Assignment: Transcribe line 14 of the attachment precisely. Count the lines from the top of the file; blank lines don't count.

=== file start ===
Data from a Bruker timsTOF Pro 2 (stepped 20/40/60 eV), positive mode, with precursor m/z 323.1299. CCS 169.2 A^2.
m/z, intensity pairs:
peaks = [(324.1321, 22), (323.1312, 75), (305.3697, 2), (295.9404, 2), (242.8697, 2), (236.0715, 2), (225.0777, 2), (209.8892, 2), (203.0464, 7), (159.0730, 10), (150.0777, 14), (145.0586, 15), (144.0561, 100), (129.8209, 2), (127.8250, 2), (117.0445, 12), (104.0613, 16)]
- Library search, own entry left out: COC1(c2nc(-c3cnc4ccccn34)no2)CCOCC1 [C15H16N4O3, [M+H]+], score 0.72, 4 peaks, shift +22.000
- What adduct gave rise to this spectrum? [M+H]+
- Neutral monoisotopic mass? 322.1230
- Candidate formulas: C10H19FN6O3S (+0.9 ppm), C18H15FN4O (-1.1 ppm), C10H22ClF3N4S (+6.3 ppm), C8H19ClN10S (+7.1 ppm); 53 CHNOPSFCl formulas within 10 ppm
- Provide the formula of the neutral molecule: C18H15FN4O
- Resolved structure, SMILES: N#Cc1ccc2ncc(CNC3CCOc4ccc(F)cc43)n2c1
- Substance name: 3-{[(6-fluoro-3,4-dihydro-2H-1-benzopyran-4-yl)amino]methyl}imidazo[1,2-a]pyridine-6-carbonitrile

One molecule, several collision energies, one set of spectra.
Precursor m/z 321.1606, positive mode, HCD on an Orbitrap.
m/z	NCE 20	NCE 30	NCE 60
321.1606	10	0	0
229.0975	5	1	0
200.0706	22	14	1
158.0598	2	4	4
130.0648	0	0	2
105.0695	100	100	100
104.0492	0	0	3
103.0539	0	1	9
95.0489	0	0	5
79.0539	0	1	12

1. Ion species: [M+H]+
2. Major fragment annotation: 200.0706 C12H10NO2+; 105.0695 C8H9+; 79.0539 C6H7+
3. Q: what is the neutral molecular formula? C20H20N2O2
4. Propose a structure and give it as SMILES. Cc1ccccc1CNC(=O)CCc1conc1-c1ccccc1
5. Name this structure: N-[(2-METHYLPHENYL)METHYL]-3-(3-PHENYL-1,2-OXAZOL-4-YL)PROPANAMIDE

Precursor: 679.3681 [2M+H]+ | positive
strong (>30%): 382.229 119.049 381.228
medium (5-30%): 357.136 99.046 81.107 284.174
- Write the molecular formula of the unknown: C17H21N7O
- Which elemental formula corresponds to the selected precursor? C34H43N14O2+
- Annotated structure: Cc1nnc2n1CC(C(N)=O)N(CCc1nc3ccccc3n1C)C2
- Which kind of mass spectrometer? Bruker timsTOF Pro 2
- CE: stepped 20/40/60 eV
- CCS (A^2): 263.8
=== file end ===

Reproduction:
321.1606	10	0	0